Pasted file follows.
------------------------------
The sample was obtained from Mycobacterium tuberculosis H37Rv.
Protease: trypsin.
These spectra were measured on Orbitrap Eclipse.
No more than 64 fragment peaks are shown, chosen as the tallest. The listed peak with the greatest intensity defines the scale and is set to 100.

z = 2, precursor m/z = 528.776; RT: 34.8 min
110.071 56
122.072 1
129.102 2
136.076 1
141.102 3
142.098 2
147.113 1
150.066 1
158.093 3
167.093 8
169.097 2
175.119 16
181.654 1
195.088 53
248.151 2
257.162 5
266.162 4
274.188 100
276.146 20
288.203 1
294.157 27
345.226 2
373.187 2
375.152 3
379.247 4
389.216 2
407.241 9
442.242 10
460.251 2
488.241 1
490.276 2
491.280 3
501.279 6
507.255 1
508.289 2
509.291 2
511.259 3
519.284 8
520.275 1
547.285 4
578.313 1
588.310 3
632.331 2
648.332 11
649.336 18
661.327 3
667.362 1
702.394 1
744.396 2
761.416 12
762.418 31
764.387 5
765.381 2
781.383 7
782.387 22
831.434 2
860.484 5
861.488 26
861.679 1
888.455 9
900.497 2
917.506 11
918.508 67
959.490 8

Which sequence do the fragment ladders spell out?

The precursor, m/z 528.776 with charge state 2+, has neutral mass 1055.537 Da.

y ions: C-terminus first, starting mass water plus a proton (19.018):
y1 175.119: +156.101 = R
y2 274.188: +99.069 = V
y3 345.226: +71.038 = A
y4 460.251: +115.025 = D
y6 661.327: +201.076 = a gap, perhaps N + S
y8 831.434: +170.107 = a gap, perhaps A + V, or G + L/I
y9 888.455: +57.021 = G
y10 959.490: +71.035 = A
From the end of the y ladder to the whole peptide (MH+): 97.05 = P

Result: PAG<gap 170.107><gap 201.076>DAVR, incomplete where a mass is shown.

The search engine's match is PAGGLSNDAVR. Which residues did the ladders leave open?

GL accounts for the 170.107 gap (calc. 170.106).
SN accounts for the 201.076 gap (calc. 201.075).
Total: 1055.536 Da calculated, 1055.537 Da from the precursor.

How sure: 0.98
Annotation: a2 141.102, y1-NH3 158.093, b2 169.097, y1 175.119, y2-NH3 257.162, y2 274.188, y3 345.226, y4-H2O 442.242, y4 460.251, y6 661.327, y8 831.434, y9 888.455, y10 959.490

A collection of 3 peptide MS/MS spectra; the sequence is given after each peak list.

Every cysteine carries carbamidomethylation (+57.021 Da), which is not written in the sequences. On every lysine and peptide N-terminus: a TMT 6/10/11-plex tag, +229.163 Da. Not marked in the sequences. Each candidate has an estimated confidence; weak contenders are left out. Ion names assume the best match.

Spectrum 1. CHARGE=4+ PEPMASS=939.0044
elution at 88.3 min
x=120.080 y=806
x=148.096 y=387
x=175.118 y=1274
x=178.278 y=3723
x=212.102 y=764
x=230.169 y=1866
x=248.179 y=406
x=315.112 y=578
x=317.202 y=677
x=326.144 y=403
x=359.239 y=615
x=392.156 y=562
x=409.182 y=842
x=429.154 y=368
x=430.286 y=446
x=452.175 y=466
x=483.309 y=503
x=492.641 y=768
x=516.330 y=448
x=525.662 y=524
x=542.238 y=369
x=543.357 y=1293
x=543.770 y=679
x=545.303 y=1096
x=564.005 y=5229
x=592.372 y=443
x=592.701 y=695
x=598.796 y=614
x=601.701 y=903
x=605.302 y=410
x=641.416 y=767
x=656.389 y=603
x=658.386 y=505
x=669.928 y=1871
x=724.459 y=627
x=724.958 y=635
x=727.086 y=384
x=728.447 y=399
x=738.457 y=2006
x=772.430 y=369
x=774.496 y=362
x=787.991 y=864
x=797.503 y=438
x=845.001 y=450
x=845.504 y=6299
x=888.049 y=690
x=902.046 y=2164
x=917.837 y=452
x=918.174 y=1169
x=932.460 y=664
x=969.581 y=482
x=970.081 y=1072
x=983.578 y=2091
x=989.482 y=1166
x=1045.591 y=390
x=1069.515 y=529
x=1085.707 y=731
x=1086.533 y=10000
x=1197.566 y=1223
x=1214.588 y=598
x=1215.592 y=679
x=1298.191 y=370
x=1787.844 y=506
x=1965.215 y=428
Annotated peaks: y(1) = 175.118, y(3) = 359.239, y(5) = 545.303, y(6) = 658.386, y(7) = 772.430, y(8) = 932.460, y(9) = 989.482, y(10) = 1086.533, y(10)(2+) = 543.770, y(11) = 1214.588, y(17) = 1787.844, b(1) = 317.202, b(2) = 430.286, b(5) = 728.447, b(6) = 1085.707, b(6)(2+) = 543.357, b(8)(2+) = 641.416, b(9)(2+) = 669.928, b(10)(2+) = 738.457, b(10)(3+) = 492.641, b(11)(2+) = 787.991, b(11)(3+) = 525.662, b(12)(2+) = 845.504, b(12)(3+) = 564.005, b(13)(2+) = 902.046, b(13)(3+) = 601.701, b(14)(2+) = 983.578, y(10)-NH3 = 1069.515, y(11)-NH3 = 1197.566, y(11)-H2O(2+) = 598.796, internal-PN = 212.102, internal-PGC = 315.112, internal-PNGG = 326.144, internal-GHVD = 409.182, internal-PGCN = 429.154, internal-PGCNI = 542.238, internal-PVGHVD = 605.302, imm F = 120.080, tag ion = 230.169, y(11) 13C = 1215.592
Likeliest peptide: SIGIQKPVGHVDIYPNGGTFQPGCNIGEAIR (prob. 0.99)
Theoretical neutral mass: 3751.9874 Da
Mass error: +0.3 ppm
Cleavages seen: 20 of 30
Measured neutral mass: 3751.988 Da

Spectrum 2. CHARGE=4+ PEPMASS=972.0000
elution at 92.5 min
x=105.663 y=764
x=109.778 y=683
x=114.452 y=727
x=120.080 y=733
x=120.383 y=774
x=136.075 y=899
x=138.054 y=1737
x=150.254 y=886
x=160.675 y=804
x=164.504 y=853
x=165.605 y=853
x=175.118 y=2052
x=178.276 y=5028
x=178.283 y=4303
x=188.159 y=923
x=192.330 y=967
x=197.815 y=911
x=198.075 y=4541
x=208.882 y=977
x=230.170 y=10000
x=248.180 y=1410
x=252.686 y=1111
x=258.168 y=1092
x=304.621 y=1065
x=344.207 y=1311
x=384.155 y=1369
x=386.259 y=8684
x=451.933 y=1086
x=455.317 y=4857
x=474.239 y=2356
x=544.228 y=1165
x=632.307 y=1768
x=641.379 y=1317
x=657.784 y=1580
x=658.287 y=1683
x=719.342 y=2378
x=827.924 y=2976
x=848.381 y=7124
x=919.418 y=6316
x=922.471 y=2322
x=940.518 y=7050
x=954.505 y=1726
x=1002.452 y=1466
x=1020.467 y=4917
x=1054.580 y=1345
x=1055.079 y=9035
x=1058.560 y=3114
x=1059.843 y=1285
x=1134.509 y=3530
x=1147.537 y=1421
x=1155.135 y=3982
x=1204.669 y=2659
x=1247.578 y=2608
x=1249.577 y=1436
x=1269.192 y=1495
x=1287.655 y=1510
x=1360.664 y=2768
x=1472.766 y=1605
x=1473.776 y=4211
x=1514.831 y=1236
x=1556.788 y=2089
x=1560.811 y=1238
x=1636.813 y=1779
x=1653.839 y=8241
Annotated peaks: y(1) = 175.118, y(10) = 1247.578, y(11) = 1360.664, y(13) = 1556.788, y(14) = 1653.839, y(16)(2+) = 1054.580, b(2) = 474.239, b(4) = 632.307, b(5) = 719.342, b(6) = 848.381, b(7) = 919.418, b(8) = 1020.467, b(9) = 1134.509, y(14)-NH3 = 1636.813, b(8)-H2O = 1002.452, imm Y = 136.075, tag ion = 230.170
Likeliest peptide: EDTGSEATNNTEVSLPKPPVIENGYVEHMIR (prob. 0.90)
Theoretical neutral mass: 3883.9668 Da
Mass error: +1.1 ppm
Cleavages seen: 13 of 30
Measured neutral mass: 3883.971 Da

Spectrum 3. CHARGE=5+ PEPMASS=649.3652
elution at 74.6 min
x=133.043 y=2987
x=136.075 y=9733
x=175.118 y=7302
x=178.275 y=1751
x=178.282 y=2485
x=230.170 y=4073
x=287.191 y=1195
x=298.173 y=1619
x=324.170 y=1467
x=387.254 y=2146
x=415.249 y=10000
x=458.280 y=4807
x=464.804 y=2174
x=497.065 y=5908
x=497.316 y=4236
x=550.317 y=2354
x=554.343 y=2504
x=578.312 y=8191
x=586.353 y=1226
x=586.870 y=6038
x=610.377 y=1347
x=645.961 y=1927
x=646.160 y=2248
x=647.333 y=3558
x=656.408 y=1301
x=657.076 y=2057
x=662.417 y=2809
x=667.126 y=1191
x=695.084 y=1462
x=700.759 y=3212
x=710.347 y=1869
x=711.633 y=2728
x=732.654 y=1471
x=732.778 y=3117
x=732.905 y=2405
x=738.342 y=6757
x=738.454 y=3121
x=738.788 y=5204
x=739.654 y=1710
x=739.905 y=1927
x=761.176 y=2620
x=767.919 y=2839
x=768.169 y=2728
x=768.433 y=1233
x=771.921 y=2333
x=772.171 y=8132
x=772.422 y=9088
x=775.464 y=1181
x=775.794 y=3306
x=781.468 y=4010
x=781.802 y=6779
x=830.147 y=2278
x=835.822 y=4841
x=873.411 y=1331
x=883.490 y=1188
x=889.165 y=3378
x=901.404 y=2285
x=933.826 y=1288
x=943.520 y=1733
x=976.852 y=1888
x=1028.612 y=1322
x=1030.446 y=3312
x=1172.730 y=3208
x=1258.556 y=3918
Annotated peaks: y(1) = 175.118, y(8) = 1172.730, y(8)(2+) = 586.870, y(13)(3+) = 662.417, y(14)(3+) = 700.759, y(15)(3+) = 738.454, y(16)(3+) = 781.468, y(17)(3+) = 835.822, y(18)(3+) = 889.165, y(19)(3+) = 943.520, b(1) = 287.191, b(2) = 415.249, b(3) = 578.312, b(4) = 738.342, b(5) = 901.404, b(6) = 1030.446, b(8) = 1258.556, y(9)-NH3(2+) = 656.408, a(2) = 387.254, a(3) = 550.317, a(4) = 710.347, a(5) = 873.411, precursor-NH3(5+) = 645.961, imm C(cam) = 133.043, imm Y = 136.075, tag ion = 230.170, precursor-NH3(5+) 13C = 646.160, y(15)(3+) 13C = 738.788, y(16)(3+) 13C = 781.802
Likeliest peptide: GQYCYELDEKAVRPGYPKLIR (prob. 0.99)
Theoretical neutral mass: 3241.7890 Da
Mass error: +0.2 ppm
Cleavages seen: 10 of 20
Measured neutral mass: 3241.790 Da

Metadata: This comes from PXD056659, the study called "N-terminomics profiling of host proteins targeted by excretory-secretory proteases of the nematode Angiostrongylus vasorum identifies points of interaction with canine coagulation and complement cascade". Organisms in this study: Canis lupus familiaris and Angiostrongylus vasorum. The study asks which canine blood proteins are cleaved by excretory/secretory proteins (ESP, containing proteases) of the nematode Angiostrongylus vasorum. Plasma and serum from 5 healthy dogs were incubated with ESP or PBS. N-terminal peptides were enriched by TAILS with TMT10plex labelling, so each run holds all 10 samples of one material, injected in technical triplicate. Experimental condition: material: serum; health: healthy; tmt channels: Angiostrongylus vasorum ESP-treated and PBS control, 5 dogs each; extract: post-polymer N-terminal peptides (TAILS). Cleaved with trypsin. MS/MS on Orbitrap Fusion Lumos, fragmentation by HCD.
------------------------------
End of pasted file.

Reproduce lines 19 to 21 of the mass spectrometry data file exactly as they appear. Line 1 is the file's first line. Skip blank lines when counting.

195.088 53
248.151 2
257.162 5